The Fascism as a Fantasy

Paul Corning, of the University of Siena, analyzes the argument of revisionist historians that there was popular support for Italian fascism under Mussolini. He states that there seems to be a sense of relief in Italy over this fact, that fa m must “not have been so bad after all” and that “history must have treated the fascist dictatorship too harshly.” Why is such a view becoming so popular? And why are Italians so relieved to see their relatives as Mussolini’s accomplices? Perhaps because of the sentiment that Mussolini’s greatest mistake was in aligning himself with Nazi Germany, and the resulting involvement in the Second World War.

That, and the fact that it is easy to identify the atrocities of Nazi Germany, which surely makes Mussolini’s regime seem harmless. Moreover, as time as passed, it has become easy to forget the co s of war, and the role that fascism played in that war. This, Corning states, makes it far easier to accept the idea that it was not the fascists, but the antifascists, that were “out of step”.

In this push to accept the consensus of fascism, the repression that was present during Mussolini’s rule has almost been forgotten. Corning suggests that other historians seem to find a consensus for fascism in Italian history, not because one existed, but because there is a significant lack in open protest, especially when compared with frequent bloody protests that occurred prior to the First World War. Corning suggests that this may not be due to consensus, but rather to the societal changes that ensured that there was no chance for protest under the fascists.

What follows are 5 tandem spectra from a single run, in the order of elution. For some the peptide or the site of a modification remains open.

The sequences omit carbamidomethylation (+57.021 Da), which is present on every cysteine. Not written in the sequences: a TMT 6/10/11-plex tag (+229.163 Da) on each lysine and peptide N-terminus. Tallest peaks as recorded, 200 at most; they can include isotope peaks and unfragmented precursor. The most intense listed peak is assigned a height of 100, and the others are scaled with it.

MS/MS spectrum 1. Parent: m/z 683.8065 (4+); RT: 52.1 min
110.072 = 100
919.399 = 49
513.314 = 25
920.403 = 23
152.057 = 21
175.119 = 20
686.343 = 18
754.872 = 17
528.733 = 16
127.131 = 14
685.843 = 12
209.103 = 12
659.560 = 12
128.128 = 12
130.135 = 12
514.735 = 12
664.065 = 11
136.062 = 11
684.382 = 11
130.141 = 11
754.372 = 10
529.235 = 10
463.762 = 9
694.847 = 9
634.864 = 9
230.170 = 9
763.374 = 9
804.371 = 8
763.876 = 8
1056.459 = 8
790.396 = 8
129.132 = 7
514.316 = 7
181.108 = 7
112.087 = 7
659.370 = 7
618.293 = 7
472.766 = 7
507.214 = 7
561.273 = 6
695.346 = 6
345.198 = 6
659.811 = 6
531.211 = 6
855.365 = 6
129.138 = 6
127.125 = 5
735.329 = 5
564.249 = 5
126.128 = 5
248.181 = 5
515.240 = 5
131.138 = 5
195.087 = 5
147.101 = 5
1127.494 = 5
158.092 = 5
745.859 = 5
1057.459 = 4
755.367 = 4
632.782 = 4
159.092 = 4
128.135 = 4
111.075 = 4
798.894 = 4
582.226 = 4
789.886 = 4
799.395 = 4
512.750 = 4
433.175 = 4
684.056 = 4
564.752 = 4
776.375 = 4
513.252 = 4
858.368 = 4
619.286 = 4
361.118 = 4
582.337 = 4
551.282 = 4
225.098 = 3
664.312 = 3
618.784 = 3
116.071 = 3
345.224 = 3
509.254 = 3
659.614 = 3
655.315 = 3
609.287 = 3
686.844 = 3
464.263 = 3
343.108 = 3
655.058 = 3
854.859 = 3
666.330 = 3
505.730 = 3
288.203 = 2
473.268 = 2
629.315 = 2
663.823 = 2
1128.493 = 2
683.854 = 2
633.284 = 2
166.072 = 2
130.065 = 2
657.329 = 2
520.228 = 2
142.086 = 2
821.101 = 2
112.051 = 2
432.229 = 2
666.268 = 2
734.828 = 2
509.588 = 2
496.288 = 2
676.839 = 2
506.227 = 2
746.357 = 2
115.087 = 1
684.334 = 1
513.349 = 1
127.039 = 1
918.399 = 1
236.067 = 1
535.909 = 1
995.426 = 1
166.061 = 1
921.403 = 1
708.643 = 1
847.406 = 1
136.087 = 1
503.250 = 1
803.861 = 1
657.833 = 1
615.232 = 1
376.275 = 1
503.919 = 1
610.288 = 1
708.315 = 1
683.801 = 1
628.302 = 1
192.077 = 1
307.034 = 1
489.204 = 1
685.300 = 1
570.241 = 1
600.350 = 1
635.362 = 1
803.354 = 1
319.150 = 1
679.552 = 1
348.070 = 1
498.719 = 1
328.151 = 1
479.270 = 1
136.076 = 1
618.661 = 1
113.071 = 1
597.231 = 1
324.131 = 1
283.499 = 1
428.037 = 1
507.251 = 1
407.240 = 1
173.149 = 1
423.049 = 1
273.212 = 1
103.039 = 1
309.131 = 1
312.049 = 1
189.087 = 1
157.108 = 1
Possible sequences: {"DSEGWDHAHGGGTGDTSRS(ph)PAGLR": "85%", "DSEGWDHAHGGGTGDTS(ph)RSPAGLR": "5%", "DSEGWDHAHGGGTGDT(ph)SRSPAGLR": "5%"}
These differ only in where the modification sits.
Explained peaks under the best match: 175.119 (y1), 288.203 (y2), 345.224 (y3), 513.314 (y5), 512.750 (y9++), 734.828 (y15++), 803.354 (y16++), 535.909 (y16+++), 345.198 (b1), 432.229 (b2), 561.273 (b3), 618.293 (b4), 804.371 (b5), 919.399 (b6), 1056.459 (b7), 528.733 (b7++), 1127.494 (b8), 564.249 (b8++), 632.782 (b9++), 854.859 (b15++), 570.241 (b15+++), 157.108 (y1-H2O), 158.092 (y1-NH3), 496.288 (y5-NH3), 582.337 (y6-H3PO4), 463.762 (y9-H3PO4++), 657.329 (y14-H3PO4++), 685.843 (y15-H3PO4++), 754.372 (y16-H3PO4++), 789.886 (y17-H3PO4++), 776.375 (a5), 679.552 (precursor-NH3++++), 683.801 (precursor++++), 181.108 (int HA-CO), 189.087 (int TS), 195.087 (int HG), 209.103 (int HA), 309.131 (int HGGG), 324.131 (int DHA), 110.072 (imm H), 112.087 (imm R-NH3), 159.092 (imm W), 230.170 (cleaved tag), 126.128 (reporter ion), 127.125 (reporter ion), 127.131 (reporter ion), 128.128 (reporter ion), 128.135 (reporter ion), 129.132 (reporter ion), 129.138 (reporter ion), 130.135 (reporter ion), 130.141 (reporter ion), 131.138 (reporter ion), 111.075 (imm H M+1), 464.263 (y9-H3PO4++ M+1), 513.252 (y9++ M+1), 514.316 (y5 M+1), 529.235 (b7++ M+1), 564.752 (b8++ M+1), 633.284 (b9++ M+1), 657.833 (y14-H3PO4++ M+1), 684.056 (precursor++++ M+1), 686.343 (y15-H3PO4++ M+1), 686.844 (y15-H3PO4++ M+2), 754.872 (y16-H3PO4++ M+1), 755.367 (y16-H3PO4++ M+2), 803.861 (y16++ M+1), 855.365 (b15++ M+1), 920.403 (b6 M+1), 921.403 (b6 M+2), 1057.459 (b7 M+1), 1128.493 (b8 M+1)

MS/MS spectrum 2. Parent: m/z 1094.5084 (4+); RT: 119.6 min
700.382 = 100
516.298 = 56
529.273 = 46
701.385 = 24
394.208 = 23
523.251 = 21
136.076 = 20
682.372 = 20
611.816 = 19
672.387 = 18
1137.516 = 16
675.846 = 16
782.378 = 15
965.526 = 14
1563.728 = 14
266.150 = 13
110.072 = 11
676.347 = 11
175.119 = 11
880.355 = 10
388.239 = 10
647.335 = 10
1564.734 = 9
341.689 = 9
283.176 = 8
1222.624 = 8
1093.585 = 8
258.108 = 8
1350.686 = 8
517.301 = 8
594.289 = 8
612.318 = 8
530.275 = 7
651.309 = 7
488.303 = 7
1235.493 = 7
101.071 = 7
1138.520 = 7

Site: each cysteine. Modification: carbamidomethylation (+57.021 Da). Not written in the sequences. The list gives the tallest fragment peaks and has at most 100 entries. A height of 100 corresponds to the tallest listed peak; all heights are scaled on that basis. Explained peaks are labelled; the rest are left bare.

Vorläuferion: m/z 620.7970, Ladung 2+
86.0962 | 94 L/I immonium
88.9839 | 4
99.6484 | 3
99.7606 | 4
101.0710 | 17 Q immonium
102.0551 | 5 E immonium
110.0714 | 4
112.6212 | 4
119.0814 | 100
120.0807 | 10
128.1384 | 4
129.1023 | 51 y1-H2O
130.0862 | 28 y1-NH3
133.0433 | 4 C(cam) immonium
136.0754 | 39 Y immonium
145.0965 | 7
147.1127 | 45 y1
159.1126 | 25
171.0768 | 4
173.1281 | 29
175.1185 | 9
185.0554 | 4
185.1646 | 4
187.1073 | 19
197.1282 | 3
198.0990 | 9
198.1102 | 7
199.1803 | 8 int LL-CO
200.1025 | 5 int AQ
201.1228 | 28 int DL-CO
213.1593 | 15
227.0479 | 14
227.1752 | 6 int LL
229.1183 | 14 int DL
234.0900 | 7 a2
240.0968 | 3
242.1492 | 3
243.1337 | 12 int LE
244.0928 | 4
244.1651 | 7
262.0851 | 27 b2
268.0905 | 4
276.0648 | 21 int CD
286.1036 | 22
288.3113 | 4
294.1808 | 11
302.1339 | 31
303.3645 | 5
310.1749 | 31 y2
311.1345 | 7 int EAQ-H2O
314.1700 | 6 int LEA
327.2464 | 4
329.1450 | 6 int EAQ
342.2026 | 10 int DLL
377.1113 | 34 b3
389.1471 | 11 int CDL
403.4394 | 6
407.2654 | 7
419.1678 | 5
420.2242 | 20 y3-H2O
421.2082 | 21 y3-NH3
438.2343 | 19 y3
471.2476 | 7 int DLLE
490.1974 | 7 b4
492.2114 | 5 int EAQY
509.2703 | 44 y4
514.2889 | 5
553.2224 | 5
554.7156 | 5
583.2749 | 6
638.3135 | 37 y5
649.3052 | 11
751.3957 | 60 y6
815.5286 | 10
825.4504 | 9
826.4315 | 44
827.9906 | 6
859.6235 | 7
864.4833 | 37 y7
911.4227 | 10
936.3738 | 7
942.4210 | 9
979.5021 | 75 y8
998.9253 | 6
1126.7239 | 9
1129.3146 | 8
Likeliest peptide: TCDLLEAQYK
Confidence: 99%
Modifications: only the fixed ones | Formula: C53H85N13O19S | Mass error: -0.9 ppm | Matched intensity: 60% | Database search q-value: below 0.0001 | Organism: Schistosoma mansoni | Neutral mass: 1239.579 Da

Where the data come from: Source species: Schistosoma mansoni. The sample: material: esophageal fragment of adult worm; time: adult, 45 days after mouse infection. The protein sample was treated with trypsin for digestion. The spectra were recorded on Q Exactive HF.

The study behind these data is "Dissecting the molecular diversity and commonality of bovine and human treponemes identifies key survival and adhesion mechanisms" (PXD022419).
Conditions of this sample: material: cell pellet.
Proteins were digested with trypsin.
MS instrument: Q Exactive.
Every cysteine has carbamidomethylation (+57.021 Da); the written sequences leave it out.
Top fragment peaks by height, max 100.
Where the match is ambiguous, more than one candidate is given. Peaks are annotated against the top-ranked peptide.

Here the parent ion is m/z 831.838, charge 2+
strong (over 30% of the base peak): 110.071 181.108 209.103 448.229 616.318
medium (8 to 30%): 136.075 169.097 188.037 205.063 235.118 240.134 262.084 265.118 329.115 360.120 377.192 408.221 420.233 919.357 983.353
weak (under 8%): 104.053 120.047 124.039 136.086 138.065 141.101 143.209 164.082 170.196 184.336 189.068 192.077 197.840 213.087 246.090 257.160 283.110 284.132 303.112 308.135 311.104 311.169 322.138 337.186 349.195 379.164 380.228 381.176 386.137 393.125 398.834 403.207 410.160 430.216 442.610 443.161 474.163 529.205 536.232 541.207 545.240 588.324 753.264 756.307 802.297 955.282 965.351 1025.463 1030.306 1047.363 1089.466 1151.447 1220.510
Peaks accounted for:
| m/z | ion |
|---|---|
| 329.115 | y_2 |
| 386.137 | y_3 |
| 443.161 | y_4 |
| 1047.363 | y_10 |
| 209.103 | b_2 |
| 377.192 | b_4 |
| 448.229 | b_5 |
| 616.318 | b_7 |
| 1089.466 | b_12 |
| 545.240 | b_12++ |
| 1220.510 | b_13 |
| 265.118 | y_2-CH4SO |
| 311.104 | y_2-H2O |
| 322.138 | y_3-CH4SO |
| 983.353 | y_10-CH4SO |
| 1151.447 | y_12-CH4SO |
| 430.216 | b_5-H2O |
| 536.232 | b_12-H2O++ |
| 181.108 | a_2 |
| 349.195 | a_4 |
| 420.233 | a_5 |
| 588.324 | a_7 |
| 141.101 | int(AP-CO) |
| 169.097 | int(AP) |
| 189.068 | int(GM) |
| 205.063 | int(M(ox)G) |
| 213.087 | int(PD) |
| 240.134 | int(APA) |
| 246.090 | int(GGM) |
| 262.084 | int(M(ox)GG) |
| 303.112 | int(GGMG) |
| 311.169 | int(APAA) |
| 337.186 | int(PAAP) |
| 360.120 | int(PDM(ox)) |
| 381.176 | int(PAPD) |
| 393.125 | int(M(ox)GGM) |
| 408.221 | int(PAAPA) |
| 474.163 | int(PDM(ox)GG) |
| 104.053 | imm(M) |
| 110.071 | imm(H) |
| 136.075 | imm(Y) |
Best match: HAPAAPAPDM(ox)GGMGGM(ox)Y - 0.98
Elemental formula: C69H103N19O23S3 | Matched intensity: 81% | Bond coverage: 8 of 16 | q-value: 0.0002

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He states that “the efficient a totalitarian dictatorship, the more it will appear to have the consent of the population.” He also notes the role that terror played in the suppression of dissent. Mussolini certainly preferred to use the police to control dissent, but was not afraid to resort to the threat of violence, if required. It is noted that. in late 1930, an average of 20.000 police operations occurred each week, acting against opposition groups, certainly not a sign of healthy support for the regime. Moreover, social control meant that outright opposition was not as easy as one might think.

It was made known that. beyond losing one’s own job due to opposition activities. their children may also find themselves in the same situation. In addition, while workers may not have been fans of the fascist system. without membership in the fascist union, work would be hard to find. It is states that the years of the strongest “consensus” also coincided with the years of the most economic hardship. Even social assistance was enhanced by support of the party. Benefits were available, but clearly were only available to those that conformed to fascism. Corning makes it clear that passive acceptance should not be mistaken for consensus. He states that, “in reality most people had little choice” not only because of the police state that they lived in, but also because the fascist regime controlled virtually all civil activity. In fact, with the collapse of fascism in 1943, it was essentially the first time that Italians were given a choice in nearly two decades, and they “took it with impressive rapidity.”